To date, there are limited studies calculating the financial burden on the family in low and middle income countries of having members with SMI. Informal care provided by family members, relatives and friends contributes substantially to the total cost in non-health-service studies [25]. The costs are mostly attributable to productivity loss because of caregiving responsibilities for people with SMI, which preclude income generating work. In the United Kingdom (UK) (2005), these costs accounted for nearly 50% of the total discounted costs of care for people newly diagnosed with schizophrenia. The study also reported costs of £421.2 million being born by families [28]. However, due to limited information of cost estimation method, it is difficult to compare the annual expense in this study to the study in UK.

In Vietnam there is a lack of comprehensive care for people with SMI in the community such as no rehabilitation, mental health communication provided. The national community mental health program providing free medications is the only mental service in rural areas. The adherence to antipsychotic treatment of this program was reported to be low in the community [29]. The findings of this study found that the government financial support accounted for more than 60% of the income sources. Although, this support was nearly $US160 annually, it contributed significant to reduce the financial insecurity of people with SMI due to the disadvantaged household economic status. According to the Law on persons with disabilities (2010), people who are diagnosed of having severe mental illness may receive financial support from the Ministry of Labour, Invalids and Social Affairs. The financial subsidy may vary because it depends on the state budget and the severity of the mental illness [30]. The time that family members had to spend to take care of people with SMI which was mentioned as the productivity loss of informal care contributed a huge component of the expense. It is due to the low quality of treatment and the low treatment adherence of people with SMI. It led to difficult behaviours and severe disability among this group, hence their family members must spend more time of caring for them. Consequently, the average annual financial burden on the family was nearly a half of the average annual income per capita in the two provinces in 2013 (US $ 980 in Thanh Hoa and US$1300 in Ben Tre) [22, 23]. It illustrates the necessity of a comprehensive mental health care for people with SMI including rehabilitation, family education, occupational therapies, and integration activities into the community life. It would help to improve the quality of life of people with SMI and reduce the financial burden on the family.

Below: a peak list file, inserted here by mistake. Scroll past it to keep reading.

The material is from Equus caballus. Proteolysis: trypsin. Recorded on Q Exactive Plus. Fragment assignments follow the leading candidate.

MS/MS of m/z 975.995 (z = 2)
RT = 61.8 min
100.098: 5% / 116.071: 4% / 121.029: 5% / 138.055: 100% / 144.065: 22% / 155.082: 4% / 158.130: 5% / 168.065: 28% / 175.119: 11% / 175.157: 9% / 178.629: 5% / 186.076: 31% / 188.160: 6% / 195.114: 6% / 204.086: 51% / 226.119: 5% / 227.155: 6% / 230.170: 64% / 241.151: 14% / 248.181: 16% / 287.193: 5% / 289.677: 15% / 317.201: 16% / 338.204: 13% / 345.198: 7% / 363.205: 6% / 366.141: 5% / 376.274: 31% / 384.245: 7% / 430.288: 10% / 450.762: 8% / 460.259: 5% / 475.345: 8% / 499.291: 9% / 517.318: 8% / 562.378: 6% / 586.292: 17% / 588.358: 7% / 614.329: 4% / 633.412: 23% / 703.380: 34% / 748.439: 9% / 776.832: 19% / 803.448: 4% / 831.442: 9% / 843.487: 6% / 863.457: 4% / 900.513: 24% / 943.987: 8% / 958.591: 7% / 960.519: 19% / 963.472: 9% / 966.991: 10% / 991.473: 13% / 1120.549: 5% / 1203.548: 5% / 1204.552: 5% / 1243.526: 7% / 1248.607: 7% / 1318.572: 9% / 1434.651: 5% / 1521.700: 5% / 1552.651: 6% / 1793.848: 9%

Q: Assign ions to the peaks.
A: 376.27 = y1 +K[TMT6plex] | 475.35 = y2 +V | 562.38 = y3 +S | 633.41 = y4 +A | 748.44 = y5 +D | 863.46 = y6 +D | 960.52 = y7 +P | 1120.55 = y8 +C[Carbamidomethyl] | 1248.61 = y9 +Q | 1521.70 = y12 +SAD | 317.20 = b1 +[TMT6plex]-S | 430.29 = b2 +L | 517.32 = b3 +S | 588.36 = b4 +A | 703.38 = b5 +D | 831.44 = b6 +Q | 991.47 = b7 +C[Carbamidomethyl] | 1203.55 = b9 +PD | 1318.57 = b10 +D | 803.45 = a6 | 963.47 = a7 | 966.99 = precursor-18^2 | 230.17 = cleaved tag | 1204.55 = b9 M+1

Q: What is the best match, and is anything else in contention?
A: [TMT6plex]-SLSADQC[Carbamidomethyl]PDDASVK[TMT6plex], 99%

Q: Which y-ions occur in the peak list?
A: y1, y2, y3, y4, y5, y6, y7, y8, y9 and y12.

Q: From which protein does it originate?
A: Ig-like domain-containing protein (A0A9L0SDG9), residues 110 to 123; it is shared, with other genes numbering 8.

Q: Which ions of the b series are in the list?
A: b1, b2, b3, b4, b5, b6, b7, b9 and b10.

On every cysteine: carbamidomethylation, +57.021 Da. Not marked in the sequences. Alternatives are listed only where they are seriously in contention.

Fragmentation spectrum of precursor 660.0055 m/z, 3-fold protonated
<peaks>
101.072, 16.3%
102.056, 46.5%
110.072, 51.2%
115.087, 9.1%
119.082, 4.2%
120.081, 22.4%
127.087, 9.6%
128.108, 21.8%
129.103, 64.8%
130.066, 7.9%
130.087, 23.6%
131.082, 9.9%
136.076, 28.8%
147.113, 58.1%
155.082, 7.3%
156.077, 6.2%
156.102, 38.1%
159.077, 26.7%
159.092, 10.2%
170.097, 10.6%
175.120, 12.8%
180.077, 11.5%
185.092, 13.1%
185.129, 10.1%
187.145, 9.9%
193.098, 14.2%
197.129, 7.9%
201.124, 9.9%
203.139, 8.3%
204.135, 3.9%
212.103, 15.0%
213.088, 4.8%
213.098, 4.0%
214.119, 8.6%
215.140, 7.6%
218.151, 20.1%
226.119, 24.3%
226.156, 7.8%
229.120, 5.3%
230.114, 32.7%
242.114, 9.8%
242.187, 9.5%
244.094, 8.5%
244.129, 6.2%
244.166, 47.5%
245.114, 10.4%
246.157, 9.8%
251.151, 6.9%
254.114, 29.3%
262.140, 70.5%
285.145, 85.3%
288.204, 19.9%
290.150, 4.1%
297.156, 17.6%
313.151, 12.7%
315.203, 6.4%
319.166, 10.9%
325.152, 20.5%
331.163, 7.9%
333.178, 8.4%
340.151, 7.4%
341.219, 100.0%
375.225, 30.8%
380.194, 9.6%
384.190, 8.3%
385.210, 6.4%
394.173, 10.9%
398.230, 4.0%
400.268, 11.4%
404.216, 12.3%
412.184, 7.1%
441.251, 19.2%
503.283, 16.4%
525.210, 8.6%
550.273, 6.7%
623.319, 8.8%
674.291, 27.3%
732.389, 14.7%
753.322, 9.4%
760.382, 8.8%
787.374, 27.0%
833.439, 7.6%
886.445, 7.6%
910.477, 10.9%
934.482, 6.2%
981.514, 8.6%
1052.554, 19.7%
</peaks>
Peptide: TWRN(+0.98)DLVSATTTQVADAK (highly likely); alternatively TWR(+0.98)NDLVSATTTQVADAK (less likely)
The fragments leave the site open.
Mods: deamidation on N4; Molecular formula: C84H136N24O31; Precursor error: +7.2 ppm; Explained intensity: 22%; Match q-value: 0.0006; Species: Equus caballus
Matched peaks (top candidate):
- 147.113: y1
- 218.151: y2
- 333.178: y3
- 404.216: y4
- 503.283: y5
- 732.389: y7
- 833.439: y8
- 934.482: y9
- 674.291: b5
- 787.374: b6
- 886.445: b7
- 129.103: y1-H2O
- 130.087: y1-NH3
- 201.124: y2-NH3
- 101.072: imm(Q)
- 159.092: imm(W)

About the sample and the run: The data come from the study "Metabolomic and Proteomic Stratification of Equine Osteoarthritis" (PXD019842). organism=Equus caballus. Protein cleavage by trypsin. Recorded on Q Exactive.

Associated factors of the delayed duration of diagnosis

At the individual level, we found that there were several factors related to the delay to diagnosis. First, people having the diagnosis before 2003 were more likely to delay to seek diagnosis of more than one year, 2003 is the time that all study communes implemented the national community mental health program. Therefore, this result may due to the benefit of the program. The program provided examinations to all probable cases, hence people with psychotic symptoms were more likely to receive formal diagnosis. In addition, people with schizophrenia, or bipolar disorders were provided free medications from the commune health stations, and were reviewed to receive monthly financial support from the government [29]. This encouraged caregivers to disclose and seek diagnosis for their members who had psychotic symptoms or abnormal behaviour. Therefore, the program contributed to reduce the delay to diagnosis of people with SMI in the community.